[ilds] RG 1.6 -- the narrator meets Justine

Michael Haag michaelhaag at btinternet.com
Sun Apr 29 16:18:54 PDT 2007


Actually I think Durrell meant what he wrote.  In 1.10 he clearly means 
Justine, and I mean that even in the first Faber edition before he 
added the name 'Justine'.  He has just been talking of Justine in 1.9.  
And he goes on to talk about her in 1.11.  Clearly he means Justine all 
along.  It is one continuous progression of sightings leading up to 
their meeting at the Atelier.  But in response to anyone who missed the 
point, he drilled the point home: Justine.

:Michael



On Monday, April 30, 2007, at 12:06  am, william godshalk wrote:

> Yes, Beatrice, a very good explanation. But before Durrell began 
> sprinkling names "Melissa! Melissa" and "Justine!" in the early 
> episodes, there was even more ambiguity -- which I liked. Is it 
> possible that, when Durrell came back to the novel, he mistakenly 
> identified Melissa walking toward town in white sandals as Justine. 
> Would Justine be foolish enough to walk to town in sandals when she 
> had a car at her service?
>
> WLG
>
>
> The narrator plays tricks on the reader. A couple of times in the 
> beginning he mentions Justine, but he goes on to discuss Melissa. The 
> woman "walking idly towards the town in her white sandals" "yawning" 
> is not Justine, but Melissa who has just woken up from her afternoon 
> nap, because she works at night. It picks up from 1.4 when the 
> narrator describes her night "assignations" with men. Only at 1.10 
> starting "I have had many glimpses of her" does the narrator start 
> describing Justine. The transition from 1.9 to 1.10 as well as the 
> similarity with "I used to see her" and "I saw her daily" in 1.8 which 
> refer to Melissa create a very intentional confusion between the two 
> women.
>  
> Beatrice
>
> ----- Original Message -----
> From: Michael Haag
> To: ilds at lists.uvic.ca
> Sent: Sunday, April 29, 2007 4:51 AM
> Subject: Re: [ilds] RG 1.6 -- the narrator meets Justine
>
> This entire run, from 1.10 to 1.16, is beautifully worked around two 
> of Cavafy's poems, indeed it is imbued with Cavafy associations. First 
> in 1.10 there is 'the afternoon sun', which is a Cavafy poem, and a 
> few lines down Darley goes to his balcony where he catches sight of 
> Justine, a reference picked up again at the end of 1.15 when Justine 
> quotes 'In the Evening' -- both 'The Afternoon Sun' and 'In the 
> Evening' being exquisite poems of loss, of love affairs long since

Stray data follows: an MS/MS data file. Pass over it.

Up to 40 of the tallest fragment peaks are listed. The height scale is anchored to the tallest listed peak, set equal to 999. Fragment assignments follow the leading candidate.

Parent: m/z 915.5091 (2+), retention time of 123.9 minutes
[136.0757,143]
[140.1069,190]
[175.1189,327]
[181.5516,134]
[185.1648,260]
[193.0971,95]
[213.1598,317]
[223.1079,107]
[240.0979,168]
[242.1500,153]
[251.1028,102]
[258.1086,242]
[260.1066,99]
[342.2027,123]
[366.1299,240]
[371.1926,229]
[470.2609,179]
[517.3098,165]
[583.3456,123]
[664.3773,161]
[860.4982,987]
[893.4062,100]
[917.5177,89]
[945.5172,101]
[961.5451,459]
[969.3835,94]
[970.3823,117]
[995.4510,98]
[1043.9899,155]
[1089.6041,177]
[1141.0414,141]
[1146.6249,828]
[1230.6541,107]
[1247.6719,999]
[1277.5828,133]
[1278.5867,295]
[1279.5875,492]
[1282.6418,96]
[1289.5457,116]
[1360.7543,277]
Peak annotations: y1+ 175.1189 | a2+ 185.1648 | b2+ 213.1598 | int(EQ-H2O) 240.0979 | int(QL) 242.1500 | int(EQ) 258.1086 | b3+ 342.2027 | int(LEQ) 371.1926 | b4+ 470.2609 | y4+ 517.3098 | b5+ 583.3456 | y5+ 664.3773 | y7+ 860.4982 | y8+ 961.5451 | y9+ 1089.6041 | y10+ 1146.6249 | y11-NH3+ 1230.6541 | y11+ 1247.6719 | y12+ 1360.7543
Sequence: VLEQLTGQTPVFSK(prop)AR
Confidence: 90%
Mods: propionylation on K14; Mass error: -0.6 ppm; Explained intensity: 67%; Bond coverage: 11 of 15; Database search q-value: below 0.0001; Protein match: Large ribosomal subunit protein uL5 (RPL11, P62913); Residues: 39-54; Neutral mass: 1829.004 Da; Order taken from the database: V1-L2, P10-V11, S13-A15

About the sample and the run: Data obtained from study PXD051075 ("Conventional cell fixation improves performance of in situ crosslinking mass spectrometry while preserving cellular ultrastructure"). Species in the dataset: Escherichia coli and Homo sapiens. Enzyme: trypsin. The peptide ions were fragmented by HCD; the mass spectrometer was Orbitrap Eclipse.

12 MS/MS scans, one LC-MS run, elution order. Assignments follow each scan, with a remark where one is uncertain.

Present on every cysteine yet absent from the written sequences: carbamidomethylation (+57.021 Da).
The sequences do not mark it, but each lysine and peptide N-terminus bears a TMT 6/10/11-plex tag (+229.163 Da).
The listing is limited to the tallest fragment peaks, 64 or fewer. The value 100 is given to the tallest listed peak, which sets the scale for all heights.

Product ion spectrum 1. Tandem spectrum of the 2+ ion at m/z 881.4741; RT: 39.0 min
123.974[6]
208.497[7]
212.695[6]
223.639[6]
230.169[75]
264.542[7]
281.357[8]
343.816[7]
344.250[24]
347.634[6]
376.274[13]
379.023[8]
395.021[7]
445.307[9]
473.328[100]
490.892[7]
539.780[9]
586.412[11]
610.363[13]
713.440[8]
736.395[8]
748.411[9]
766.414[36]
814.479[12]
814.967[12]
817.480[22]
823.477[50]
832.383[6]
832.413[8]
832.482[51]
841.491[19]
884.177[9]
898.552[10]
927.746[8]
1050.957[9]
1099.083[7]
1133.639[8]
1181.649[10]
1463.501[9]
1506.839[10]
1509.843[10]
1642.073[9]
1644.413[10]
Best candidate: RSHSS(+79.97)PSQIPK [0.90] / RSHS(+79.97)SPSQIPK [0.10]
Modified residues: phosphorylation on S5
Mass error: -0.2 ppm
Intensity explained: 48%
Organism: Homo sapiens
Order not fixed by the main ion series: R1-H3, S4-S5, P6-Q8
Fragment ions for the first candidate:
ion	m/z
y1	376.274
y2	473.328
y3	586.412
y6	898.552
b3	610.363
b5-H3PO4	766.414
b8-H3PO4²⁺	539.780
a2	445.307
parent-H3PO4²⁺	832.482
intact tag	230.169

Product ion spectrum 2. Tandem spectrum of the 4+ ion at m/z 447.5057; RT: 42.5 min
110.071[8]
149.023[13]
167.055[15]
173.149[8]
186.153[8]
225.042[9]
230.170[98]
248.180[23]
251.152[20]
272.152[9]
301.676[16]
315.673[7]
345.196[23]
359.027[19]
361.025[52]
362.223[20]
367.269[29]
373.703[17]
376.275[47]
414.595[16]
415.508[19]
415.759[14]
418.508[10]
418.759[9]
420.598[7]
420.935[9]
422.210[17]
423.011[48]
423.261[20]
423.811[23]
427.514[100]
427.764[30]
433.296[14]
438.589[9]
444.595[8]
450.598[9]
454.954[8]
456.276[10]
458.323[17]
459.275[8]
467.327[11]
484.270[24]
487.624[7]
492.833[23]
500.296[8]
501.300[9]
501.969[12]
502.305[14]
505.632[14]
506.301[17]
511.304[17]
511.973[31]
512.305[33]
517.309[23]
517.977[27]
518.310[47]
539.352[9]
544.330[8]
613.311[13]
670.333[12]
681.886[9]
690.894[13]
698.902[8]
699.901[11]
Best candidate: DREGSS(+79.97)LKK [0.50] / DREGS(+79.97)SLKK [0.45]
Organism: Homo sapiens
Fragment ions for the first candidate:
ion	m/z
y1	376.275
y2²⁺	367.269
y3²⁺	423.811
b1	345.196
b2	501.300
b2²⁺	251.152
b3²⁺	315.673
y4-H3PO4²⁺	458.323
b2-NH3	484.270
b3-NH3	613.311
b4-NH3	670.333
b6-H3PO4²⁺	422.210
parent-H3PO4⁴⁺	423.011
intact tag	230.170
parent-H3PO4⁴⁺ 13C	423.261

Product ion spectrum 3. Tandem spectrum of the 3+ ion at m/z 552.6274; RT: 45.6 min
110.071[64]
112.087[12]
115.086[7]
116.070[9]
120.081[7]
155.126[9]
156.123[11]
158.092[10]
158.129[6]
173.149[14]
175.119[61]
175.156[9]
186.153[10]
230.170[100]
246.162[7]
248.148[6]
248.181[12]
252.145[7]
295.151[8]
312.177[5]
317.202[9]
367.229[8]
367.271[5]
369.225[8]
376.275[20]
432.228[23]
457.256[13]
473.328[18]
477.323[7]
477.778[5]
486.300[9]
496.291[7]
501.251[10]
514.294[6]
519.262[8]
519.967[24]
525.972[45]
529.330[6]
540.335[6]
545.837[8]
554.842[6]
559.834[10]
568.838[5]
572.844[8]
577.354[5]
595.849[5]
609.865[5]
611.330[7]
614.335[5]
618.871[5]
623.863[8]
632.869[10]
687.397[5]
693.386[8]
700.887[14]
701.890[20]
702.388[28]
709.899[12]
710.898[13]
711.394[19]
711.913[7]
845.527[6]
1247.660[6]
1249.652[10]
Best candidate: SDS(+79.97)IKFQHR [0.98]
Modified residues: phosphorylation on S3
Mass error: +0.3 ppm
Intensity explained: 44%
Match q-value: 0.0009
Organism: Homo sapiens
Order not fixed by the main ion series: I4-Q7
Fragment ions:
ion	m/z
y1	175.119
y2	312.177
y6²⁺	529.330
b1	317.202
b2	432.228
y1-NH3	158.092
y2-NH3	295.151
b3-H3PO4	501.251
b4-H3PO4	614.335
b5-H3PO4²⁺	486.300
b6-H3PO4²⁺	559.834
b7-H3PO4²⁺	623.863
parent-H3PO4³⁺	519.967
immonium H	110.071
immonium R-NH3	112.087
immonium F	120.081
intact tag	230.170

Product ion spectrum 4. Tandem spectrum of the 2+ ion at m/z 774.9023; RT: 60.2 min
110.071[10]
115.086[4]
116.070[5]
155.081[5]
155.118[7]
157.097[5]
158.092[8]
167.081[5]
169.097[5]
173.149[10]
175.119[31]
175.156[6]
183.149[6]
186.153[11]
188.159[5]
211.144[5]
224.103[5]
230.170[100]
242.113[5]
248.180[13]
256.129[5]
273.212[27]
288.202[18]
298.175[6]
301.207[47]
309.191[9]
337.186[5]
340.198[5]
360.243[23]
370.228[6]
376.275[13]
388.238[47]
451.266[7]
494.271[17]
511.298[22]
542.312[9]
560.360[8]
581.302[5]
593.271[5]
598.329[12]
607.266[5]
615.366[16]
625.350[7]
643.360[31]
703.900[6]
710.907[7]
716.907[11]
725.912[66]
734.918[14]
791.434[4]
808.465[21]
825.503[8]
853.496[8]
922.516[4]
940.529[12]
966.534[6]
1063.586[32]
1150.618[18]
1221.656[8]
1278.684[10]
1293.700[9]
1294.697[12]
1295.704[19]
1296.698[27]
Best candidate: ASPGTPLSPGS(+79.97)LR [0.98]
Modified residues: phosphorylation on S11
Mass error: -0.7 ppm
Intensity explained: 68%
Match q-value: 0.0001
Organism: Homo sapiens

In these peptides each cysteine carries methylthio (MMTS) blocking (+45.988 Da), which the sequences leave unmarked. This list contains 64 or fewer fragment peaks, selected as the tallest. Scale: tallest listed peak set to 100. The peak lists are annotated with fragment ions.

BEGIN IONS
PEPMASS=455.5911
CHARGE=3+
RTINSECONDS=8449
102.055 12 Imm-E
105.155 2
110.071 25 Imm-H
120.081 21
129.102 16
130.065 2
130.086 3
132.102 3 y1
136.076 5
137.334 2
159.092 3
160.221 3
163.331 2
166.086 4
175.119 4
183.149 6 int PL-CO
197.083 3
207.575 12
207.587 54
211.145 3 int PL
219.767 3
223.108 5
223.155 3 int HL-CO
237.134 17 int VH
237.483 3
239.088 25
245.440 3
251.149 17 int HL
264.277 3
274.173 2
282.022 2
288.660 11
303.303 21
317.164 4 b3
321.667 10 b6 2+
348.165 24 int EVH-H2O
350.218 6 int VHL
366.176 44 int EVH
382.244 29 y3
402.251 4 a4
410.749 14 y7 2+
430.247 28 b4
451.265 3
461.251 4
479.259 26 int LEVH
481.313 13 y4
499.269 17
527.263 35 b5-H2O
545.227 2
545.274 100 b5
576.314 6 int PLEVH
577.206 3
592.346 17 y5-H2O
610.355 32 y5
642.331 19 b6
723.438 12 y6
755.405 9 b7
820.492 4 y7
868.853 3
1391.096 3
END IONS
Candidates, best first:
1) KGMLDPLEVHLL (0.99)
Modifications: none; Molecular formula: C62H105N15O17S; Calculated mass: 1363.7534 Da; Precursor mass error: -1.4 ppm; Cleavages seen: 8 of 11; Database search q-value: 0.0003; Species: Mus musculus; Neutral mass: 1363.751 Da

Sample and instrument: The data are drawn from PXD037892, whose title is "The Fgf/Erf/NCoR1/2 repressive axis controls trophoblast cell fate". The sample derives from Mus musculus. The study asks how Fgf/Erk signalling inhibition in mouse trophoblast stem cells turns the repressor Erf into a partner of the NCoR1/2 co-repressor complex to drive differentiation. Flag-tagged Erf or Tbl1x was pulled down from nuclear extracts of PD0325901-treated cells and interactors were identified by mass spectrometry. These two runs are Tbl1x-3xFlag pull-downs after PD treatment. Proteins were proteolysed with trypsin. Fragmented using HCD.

> gone, of memory transmuted into place.
>
> :Michael
>
>
>
> On Sunday, April 29, 2007, at 01:25 am, william godshalk wrote:
>
> When the narrator gives his lecture on "the native poet of the city," 
> he notes that "one solitary student of the passions and the arts" sits 
> in the back of the hall, "her legs crossed in a mannish attitude" 
> (1.16). But he apparently does not recognize her as Justine.
>
> But the narrator has made it quite evident that he knows Justine by 
> sight. >From his balcony he catches sight of her "walking idly towards 
> the town in her white sandals." At another time, perhaps, she "passes 
> below" his "window, smiling as if at some private satisfaction" 
> (1.10). He further claims that he had "many such glimpses of her at 
> different times, and of course I knew her well by sight long before we 
> met (1.11). He claims that anyone who earns more than 200 pounds a 
> year relinquishes all anonymity in Alexandria -- and he recounts some 
> of the times he has seen her. To make matters doubly clear that the 
> reader gets the point, the narrator writes: "I knew them [Justine and 
> Nessim] by sight many months before we actually met -- as I knew 
> everyone in the city" (1.16).
>
> Surely there's a mystery here. The narrator insists that he knows 
> Justine by sight, and then, when he sees her at his lecture, he 
> doesn't seem to recognize her. Why not?
>
> And when Justine gets him home, she races to Nessim "like a gun-dog" 
> metaphorically dropping the narrator at Nessim's feet, wagging her 
> tale. "She had achieved me" (1.16). The narrator comments: "I did not 
> know for what purpose I had been brought here" (1.16).
>
> In Justine does the narrator and the reader ever know the "purpose"?
>
>
> WLG_______________________________________________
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